Photo: Max Parrott/QNS

Two days after Veterans Day, the Queens County Criminal Court took a concrete step toward addressing the psychological struggles that veterans often face after their service. 

On Wednesday, Nov. 13, the court formalized a treatment court for veterans charged with misdemeanors.

After a year of informal existence, the Queens Misdemeanor Veterans Treatment Court (QMVTC) joined the borough’s five other treatment courts, which use a therapeutic model and mentor program, as opposed to traditional case processing.

“The dual goal of all problem solving courts here in criminal and misdemeanor land is to develop meaningful alternatives to incarceration and treat the underlying root of the criminal conduct,” said Supervising Judge Michele Johnson. “This court is to address the unique needs of our veterans who have sacrificed for all of us in this room and all of us in this country.”

The new program expands the current Queens veteran treatment court, which solely focuses on felonies.

“Because they’re low-level misdemeanors, there’s really something you can do with them. Because they’re not going to look to serve time first,” said Lori Zeno, executive director of the Queens Law Associates. “And the mentoring part that’s part of the treatment program, that’s the key.”

Veterans or active military members who are charged with a misdemeanor can opt into the program, which will assign them a court case manager as well as a peer mentor who will help them work through treatment plan tailored for their situation as an alternative to normal sentencing.

Several speakers at the opening ceremony addressed the significance of having a peer who understands the unique types of mental trauma that combat impresses on service members. 

“Veterans only really want to talk to veterans and have to be talked to in a certain way,” said Sherry Klein Heitler, the chief of policy and planning for the New York State Courts.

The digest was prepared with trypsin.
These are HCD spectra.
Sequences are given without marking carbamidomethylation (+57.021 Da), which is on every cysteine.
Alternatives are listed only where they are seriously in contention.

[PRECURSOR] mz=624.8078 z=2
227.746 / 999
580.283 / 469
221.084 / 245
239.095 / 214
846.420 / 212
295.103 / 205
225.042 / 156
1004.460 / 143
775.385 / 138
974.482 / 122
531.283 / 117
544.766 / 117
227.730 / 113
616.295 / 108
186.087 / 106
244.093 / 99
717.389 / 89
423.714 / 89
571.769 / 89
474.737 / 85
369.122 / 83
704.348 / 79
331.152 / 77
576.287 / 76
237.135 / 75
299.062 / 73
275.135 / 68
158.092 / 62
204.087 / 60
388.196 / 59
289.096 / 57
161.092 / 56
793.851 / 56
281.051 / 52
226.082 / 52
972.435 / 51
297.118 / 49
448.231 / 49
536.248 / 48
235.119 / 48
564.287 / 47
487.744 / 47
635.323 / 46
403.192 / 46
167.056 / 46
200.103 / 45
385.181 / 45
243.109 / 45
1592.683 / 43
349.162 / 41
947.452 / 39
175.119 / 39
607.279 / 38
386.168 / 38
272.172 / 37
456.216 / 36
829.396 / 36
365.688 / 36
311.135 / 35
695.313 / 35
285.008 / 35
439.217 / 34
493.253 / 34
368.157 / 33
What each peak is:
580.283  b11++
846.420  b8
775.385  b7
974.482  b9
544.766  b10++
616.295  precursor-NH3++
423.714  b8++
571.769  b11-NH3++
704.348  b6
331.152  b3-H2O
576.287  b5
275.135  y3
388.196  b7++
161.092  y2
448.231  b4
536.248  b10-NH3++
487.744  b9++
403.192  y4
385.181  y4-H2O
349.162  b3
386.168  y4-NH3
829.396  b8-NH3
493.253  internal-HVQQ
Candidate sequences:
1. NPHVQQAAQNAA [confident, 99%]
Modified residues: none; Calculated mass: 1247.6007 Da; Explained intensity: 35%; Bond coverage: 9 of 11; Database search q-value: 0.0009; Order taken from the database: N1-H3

The two presiding judges over the program Scott Dunn and Jeffrey Gershuny are both veterans themselves. According to Gershury, Queens has the third highest number of veterans of any county in New York state, and leads the five boroughs in its veteran population.

Depression, alcoholism, prescription drug use and untreated mental illness in the veteran community can often cascade into unemployment, homelessness and criminal activity. One intended result of a program like QMVTC is that it educates participants about VA benefits they may not currently be using in order to create a safety net to stop them from lapsing into destructive behavior.

Asked why Queens County waited until 2019 to employ such a program given the high level of need in the borough, Lori Zeno explained that it took the initiative of Judge Toko Serita, who created the program on her own.

“The judge who actually started didn’t do it with [Office of Court Administration’s] OK. She just did it. Then after it had been going on for a year, they were like, ‘Oh, maybe we should formalize this,’” said Zeno. 

At the end of the ceremony, two veterans spoke on their experience going through treatment.

“The veterans court has given my life back to me and I’m eternally grateful,” said Christopher Porr, a graduate of the QMVTC. 

From left, Misdemeanor Treatment Veterans Court graduates Peguy Alcide and Chris Porr and Judge Scott Dunn. (Photo: Max Parrott/QNS)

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